A YouTube video that showed city police hitting a Pirates fan with nightsticks and Taser jolts drew both public cries of brutality and praise from members of law enforcement, who said their force effectively subdued a resisting reveler.
The April video caused a rare sensation, but it also brought to light the kinds of force Pittsburgh police used in more than one out of every 20 arrests last year, incidents that are outlined in depth for the first time in recently released police bureau statistics.
The encounters -- called "subject resistance reports" in police vernacular -- offer glimpses into the rigors of police work and raise questions about how officers interact with the difficult, sometimes disorderly public.
Police used almost all kinds of force, from forcible handcuffing to discharging their firearms, slightly less often in 2010 than they did the year before. They did so mostly against men in their 20s, most often to effect arrest and most commonly at night or early in the morning.
Though uses of force were down, more of the people on which it was used suffered injuries than in 2009. Of 397 people who police said resisted their arrests, 48 percent said they were hurt, and 54 were admitted or treated at hospitals. Most wounds amounted to "cuts and abrasions to the face resulting from strikes to the face or from the ground," suffered when officers fought with them or took them to the ground, the report says.
Five times more men than women were subjected to force, according to the data, which also show that such incidents happened most frequently on the South Side, likely because of its many bars and nightclubs. The Central Business District of Downtown came in second, with 27 use-of-force incidents, and the North Shore, home to Heinz Field and PNC Park, accounted for 17.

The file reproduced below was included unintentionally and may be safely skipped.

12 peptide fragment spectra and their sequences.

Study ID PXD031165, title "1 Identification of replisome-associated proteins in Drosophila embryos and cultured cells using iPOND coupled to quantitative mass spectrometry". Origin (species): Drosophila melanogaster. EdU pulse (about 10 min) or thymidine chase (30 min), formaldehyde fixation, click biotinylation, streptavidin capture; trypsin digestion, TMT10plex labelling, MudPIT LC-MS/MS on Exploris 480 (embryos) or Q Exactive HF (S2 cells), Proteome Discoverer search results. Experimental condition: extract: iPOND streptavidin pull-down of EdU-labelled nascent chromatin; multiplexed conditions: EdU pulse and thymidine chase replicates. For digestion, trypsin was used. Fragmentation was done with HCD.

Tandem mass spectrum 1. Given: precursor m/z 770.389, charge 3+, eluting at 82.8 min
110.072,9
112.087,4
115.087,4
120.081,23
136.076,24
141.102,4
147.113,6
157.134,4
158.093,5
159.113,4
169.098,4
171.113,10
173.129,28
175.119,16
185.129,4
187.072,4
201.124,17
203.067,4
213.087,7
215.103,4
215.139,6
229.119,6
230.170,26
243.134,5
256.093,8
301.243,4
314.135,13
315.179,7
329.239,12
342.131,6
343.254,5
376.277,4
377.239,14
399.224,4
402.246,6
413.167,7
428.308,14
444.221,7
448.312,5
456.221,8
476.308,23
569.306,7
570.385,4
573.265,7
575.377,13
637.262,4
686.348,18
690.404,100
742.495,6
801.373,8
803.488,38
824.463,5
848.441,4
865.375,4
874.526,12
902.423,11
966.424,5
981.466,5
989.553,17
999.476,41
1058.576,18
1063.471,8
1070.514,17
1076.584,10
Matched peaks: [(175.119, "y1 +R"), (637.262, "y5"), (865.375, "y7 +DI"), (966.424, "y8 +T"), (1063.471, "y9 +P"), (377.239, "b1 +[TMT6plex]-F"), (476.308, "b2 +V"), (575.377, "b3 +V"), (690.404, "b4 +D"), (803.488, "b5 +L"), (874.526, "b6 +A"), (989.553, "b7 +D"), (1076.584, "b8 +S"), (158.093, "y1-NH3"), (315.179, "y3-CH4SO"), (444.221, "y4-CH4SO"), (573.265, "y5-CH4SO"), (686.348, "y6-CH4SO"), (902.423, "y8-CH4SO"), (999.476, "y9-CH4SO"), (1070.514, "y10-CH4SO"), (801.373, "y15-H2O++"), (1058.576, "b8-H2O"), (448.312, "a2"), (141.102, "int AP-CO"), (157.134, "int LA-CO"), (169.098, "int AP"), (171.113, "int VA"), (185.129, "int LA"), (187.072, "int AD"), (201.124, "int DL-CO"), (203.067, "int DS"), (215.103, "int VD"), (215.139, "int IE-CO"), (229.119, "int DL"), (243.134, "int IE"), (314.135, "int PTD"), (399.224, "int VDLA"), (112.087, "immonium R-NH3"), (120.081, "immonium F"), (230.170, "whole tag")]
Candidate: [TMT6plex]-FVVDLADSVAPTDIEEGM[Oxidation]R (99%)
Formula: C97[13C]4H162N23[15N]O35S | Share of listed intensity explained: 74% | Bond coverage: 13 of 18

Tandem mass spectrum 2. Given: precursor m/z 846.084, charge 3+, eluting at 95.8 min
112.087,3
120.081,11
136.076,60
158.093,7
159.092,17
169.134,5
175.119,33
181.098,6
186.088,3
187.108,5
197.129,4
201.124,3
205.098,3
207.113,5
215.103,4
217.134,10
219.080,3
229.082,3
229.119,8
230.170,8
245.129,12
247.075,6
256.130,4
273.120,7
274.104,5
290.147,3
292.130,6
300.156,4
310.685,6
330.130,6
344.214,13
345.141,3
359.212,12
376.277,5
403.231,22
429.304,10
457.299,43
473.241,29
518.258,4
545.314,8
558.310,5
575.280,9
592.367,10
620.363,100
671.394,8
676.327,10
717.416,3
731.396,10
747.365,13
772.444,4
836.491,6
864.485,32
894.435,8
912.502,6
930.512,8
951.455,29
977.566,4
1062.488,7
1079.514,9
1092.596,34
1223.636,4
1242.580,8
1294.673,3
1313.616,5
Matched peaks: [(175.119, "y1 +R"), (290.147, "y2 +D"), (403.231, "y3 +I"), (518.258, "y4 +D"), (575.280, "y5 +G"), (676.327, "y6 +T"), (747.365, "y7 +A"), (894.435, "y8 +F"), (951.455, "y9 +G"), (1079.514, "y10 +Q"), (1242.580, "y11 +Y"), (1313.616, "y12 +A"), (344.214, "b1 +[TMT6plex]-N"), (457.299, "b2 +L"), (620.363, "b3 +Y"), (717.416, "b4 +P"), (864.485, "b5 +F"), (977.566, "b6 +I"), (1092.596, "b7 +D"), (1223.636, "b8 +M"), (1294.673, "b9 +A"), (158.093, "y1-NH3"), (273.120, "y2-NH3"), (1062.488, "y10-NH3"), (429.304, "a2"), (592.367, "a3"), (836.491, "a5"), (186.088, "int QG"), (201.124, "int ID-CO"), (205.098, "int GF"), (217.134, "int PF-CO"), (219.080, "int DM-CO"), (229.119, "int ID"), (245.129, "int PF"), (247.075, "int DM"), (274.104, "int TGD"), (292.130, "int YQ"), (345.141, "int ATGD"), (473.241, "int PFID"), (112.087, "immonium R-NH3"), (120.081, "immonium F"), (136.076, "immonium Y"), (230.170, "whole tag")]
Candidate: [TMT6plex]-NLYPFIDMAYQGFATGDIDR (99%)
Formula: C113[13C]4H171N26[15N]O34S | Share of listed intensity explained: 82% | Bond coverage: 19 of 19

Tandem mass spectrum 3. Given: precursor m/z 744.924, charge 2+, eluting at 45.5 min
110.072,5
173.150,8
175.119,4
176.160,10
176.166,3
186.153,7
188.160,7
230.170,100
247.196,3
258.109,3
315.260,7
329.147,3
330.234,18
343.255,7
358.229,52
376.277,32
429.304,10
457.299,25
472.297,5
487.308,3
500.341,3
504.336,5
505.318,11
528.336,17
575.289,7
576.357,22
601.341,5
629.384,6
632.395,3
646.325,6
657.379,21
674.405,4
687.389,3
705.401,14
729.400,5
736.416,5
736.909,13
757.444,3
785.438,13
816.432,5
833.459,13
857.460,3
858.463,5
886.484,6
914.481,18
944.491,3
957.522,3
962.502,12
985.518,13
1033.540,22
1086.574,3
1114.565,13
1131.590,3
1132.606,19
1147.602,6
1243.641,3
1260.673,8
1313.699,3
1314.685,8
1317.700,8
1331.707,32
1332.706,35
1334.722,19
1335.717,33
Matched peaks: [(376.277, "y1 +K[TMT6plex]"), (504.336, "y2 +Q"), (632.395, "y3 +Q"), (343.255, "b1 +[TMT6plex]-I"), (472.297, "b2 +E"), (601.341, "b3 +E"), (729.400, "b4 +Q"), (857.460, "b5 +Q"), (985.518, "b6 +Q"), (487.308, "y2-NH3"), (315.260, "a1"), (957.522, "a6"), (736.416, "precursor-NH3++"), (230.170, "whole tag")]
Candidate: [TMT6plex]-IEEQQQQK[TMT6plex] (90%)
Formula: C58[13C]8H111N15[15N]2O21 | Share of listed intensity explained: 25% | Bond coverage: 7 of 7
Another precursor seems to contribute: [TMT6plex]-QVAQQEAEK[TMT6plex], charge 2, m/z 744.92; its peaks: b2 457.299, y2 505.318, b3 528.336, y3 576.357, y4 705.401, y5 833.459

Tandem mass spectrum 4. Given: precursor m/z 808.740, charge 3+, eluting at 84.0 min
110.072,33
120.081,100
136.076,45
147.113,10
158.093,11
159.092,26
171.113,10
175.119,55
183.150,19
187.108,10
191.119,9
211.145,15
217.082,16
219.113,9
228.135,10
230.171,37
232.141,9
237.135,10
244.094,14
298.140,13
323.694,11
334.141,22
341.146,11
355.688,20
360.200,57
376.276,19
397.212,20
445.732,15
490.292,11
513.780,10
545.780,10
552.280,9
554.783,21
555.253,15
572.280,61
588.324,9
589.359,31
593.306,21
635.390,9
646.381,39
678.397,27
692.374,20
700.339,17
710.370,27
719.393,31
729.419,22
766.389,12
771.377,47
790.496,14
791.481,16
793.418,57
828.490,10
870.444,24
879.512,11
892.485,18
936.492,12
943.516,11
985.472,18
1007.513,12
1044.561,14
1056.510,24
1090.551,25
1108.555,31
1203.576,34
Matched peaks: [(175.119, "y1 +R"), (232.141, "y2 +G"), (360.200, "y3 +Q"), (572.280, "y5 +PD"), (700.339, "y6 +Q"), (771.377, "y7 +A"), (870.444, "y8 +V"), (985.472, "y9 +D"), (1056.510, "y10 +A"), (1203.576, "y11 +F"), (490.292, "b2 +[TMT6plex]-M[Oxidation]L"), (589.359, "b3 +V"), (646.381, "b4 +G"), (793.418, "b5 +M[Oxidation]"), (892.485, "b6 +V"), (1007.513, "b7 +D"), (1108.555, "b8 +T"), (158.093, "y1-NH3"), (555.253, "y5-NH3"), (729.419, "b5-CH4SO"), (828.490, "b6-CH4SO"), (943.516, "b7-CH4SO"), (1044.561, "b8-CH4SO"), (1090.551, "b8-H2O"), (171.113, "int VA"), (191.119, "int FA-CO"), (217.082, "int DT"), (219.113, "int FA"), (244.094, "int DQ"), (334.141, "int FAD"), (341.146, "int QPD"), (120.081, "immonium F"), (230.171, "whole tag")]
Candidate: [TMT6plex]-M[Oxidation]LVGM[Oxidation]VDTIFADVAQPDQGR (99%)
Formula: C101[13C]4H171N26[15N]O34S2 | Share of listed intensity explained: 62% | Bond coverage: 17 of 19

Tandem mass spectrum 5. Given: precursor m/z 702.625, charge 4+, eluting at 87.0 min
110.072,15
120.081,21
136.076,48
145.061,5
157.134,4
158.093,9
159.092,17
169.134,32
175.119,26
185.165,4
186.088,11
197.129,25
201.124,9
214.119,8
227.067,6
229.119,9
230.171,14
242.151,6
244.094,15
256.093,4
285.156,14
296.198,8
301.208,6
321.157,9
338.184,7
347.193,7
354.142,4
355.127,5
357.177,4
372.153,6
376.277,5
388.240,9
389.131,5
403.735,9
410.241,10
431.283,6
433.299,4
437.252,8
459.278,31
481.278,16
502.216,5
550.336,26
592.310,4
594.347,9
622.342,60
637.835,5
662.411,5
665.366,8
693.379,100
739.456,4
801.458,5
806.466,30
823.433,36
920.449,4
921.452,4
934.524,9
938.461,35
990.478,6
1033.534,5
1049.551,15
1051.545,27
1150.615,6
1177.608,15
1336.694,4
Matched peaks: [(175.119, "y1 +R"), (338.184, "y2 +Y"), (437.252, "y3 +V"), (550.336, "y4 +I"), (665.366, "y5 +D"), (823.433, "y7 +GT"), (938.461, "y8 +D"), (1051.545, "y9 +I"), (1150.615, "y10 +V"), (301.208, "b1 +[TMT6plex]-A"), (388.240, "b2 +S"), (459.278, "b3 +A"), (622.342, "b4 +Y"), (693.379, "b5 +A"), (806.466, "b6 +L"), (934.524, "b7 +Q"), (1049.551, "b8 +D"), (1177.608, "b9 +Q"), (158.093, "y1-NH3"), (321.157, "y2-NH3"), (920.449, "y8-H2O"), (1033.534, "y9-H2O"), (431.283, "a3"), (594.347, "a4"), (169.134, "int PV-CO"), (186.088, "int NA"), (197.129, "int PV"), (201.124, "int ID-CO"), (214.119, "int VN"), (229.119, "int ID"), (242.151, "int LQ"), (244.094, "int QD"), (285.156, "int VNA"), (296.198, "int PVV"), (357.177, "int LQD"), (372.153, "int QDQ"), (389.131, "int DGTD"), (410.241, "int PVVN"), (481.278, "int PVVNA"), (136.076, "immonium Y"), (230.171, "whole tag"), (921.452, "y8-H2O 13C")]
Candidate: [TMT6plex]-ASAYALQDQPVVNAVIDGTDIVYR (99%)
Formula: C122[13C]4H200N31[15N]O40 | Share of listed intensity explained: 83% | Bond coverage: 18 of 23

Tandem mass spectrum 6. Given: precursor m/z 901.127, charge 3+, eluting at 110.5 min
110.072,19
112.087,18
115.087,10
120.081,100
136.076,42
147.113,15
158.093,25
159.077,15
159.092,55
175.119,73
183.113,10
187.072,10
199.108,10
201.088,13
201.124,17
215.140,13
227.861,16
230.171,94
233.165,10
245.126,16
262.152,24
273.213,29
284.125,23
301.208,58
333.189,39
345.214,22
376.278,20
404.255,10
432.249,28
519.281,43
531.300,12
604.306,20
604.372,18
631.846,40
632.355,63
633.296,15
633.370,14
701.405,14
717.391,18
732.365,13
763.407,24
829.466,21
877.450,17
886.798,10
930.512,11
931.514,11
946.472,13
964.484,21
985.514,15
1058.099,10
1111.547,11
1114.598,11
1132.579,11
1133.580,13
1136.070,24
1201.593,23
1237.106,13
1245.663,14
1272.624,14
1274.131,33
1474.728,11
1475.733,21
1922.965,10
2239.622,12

Officers who resorted to force most often did so through forcible handcuffing, the low end of the use-of-force continuum, which specifies what an officer should do when confronted with a certain level of noncompliance. Officer David Wright, the city academy's lead defensive tactics instructor, regularly reviews such incidents and said last year's were fairly indicative of the kinds of problems officers routinely encounter on the streets.
Other most common ways officers subdued arrestees included "takedowns," in which an officer must bring a resisting person to the ground to restrain him, Taser jolts, the use of pepper spray and a category called "other," which included pushing, pulling and grabbing. The use of "OC spray" was the method that increased most from 2009, likely a result of recently tweaked training that focuses on when officers should use Tasers or when the chemical spray would be more effective, Officer Wright said.
Officers discharged their guns 70 times in 2010, down from 100 times the year before, when three officers were fatally shot in the line of duty. No officers were killed last year, but 18 fired their weapons in self-defense in 15 different situations involving 13 people. The report says police shot to death three people, one more than in 2009, and injured at least six others with firearms.
The year before, when police found themselves in a deadly gun battle with a sniper in Stanton Heights, 37 officers fired their guns in self-defense.
"There is a percentage of people out there who will fight the police at the drop of a hat," Officer Wright said. "They don't care."
City officers receive 80 hours of use-of-force training that includes physical and legal aspects, he said, and "overall, officers do a good job of using force for a city our size."
Still, it is hard to know how Pittsburgh's force statistics compare to those of other cities because national data on the subject are not collected. Even if they were, experts said, comparing police use-of-force among cities is challenging because force is not universally defined.
Interpreting the numbers is also tricky. Elizabeth Pittinger, executive director of the city's Citizen Police Review Board, which was among groups that lobbied the police bureau for more information on officers' use of force, said the data are helpful but also require further explanation to be truly understood.
"You do get a sense of when the public acts out. ... They're great for inviting questions, but you can't take them at face value," she said. "It makes you wonder about a lot of things."
Sadie Gurman: firstname.lastname@example.org or 412-263-1878.